HubPages Traffic PixelThis is used to collect data on traffic to articles and other pages on our site. Unless you are signed in to a HubPages account, all personally identifiable information is anonymized.
    Amazon Web ServicesThis is a cloud services platform that we used to host our service. (Privacy Policy)
    CloudflareThis is a cloud CDN service that we use to efficiently deliver files required for our service to operate such as javascript, cascading style sheets, images, and videos. (Privacy Policy)
    Google Hosted LibrariesJavascript software libraries such as jQuery are loaded at endpoints on the googleapis.com or gstatic.com domains, for performance and efficiency reasons. (Privacy Policy)
    Features
    Google Custom SearchThis is feature allows you to search the site. (Privacy Policy)
    Google MapsSome articles have Google Maps embedded in them. (Privacy Policy)
    Google ChartsThis is used to display charts and graphs on articles and the author center. (Privacy Policy)
    Google AdSense Host APIThis service allows you to sign up for or associate a Google AdSense account with HubPages, so that you can earn money from ads on your articles. No data is shared unless you engage with this feature. (Privacy Policy)
    Google YouTubeSome articles have YouTube videos embedded in them. (Privacy Policy)
    VimeoSome articles have Vimeo videos embedded in them. (Privacy Policy)
    PaypalThis is used for a registered author who enrolls in the HubPages Earnings program and requests to be paid via PayPal. No data is shared with Paypal unless you engage with this feature. (Privacy Policy)
    Facebook LoginYou can use this to streamline signing up for, or signing in to your Hubpages account. No data is shared with Facebook unless you engage with this feature. (Privacy Policy)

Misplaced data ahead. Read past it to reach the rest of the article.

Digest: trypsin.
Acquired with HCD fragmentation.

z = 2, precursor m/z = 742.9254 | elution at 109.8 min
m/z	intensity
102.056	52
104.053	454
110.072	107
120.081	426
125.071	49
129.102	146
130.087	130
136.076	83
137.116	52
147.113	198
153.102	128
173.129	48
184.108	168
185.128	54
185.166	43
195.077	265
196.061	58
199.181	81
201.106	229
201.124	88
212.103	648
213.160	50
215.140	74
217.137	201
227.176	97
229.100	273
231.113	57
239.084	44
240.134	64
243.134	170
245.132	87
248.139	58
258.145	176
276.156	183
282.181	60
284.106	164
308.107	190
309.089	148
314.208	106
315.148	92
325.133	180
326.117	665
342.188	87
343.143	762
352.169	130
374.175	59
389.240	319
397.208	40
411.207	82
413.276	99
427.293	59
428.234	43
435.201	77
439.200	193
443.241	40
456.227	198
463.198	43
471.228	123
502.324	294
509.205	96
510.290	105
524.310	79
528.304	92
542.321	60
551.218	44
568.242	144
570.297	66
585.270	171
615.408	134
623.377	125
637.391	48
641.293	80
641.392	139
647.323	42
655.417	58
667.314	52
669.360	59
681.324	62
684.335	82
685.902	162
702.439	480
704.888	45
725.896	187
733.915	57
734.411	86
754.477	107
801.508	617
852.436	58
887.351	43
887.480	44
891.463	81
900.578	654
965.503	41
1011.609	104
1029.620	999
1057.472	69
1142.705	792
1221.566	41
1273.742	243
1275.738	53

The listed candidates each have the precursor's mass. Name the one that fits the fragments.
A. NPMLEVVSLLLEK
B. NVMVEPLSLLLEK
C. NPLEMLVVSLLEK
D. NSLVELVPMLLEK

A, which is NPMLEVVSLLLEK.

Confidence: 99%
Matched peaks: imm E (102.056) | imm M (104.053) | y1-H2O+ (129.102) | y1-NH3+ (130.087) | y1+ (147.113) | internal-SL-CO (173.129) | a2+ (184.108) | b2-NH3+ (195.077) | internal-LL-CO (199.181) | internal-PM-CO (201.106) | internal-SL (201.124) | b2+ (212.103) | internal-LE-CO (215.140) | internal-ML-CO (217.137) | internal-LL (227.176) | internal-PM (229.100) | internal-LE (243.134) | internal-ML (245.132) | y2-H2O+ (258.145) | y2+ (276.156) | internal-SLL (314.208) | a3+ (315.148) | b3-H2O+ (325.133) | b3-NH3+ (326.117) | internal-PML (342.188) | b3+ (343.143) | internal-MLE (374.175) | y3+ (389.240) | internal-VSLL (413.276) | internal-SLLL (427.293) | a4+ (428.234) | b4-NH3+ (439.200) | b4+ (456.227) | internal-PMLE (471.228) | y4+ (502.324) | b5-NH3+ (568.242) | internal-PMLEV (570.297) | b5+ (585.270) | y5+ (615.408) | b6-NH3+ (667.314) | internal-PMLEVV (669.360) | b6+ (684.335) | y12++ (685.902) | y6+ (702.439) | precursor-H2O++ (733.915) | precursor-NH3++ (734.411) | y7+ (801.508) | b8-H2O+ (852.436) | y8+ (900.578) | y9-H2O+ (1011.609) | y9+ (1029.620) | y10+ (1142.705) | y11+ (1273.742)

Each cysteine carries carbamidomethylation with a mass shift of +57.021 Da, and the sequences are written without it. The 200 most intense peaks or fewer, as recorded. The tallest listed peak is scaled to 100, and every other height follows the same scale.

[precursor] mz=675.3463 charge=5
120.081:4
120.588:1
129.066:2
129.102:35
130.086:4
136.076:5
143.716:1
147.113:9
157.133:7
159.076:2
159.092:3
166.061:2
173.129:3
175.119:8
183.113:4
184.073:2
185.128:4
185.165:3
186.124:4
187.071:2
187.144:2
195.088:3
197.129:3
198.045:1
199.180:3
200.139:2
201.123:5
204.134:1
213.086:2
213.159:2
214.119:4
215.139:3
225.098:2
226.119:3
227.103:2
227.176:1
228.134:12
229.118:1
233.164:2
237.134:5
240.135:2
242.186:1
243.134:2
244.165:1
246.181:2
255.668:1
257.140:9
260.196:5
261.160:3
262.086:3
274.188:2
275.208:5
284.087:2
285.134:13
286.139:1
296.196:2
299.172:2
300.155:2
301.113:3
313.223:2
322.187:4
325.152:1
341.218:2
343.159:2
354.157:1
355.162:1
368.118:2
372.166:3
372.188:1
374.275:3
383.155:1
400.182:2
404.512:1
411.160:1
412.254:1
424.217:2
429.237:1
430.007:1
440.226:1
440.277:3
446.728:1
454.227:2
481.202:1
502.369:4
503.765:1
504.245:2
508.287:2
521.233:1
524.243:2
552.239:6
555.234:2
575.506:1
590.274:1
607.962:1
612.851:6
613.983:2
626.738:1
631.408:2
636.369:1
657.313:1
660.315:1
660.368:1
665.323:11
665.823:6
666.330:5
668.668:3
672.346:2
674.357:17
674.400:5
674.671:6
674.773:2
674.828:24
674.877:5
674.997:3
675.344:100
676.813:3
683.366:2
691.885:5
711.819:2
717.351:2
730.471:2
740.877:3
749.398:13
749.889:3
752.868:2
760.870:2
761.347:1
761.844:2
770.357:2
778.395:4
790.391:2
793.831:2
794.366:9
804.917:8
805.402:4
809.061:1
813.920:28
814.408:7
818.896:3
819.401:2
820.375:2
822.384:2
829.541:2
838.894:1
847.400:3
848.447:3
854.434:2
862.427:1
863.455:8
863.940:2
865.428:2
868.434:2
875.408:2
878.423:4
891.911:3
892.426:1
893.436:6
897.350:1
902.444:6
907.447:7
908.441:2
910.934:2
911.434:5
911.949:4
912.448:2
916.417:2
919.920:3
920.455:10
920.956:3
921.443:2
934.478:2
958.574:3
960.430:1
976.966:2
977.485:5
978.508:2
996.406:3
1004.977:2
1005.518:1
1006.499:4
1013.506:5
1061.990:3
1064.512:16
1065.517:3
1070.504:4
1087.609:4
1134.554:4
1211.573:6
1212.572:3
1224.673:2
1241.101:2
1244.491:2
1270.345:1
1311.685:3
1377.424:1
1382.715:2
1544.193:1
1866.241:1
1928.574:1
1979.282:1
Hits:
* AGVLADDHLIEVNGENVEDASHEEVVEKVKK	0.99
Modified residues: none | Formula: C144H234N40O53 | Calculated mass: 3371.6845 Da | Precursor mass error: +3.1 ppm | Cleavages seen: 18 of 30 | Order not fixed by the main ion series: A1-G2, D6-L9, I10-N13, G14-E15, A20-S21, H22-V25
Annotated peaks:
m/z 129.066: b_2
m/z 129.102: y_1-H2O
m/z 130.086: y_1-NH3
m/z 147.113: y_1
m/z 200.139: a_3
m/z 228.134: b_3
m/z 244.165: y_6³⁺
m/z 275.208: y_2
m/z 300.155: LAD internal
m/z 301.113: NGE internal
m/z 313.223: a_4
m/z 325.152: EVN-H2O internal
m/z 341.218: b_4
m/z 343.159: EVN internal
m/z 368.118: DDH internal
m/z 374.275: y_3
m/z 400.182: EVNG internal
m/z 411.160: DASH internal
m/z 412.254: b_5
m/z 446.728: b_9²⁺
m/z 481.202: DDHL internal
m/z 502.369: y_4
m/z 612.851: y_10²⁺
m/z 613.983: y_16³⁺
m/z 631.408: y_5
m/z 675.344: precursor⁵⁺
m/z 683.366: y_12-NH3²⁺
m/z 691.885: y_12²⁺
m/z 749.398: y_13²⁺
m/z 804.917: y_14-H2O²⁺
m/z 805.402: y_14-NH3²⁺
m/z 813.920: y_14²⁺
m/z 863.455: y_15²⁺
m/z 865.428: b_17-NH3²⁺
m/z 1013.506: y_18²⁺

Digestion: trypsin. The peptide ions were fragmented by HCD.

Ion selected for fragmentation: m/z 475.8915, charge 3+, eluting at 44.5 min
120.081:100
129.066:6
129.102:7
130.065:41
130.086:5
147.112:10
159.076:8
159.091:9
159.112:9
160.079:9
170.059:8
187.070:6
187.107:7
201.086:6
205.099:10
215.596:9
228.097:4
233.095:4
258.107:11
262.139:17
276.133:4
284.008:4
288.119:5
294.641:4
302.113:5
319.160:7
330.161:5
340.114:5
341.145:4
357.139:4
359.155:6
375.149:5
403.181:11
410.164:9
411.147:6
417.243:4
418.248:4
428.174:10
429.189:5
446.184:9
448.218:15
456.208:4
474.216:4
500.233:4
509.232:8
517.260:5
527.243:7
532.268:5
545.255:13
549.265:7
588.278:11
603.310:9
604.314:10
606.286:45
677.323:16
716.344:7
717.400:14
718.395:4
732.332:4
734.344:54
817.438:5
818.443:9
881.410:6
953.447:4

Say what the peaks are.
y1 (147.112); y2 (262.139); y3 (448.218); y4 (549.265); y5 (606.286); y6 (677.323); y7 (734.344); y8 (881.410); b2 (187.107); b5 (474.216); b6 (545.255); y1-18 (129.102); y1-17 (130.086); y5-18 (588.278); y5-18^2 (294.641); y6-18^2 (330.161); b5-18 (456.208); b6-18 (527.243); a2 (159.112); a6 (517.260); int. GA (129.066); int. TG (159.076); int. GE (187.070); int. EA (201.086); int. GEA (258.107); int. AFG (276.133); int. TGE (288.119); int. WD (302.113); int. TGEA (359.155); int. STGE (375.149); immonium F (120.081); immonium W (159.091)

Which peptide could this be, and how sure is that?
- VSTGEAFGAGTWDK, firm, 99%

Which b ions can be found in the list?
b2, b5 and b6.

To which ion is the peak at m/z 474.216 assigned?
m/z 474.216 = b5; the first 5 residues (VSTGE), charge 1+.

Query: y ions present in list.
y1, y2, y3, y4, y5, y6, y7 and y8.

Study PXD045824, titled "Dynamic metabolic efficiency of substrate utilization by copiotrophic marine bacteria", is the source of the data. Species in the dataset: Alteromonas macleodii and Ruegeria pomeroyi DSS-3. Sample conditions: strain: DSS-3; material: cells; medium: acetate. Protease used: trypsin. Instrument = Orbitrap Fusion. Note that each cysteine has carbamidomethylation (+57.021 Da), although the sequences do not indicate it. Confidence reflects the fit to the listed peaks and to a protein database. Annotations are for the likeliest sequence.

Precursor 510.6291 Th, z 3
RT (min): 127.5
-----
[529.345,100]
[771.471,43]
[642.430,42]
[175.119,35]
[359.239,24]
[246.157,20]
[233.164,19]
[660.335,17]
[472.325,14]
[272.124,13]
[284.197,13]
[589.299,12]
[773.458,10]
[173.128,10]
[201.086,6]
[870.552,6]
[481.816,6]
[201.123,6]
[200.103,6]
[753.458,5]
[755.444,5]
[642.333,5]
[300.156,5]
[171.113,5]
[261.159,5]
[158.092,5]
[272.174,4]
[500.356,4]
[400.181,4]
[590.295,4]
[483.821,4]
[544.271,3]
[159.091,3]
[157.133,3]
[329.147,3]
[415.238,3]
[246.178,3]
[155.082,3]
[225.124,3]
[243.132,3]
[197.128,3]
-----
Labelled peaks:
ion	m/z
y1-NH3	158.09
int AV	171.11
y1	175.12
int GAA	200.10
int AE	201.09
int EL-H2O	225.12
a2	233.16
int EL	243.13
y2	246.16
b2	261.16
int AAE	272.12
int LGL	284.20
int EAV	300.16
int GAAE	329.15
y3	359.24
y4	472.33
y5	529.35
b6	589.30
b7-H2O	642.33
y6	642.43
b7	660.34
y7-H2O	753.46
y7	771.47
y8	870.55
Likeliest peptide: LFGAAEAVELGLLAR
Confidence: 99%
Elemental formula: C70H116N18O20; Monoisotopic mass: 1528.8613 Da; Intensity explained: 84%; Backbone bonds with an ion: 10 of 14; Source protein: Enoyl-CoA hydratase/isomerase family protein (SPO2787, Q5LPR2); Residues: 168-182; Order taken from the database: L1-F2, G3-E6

MavenThis supports the Maven widget and search functionality. (Privacy Policy)
    Marketing
    Google AdSenseThis is an ad network. (Privacy Policy)
    Google DoubleClickGoogle provides ad serving technology and runs an ad network. (Privacy Policy)
    Index ExchangeThis is an ad network. (Privacy Policy)
    SovrnThis is an ad network. (Privacy Policy)
    Facebook AdsThis is an ad network. (Privacy Policy)
    Amazon Unified Ad MarketplaceThis is an ad network. (Privacy Policy)
    AppNexusThis is an ad network. (Privacy Policy)
    OpenxThis is an ad network. (Privacy Policy)
    Rubicon ProjectThis is an ad network. (Privacy Policy)
    TripleLiftThis is an ad network. (Privacy Policy)
    Say MediaWe partner with Say Media to deliver ad campaigns on our sites. (Privacy Policy)
    Remarketing PixelsWe may use remarketing pixels from advertising networks such as Google AdWords, Bing Ads, and Facebook in order to advertise the HubPages Service to people that have visited our sites.
    Conversion Tracking PixelsWe may use conversion tracking pixels from advertising networks such as Google AdWords, Bing Ads, and Facebook in order to identify when an advertisement has successfully resulted in the desired action, such as signing up for the HubPages Service or publishing an article on the HubPages Service.
    Statistics
    Author Google AnalyticsThis is used to provide traffic data and reports to the authors of articles on the HubPages Service. (Privacy Policy)
    ComscoreComScore is a media measurement and analytics company providing marketing data and analytics to enterprises, media and advertising agencies, and publishers. Non-consent will result in ComScore only processing obfuscated personal data. (Privacy Policy)
    Amazon Tracking PixelSome articles display amazon products as part of the Amazon Affiliate program, this pixel provides traffic statistics for those products (Privacy Policy)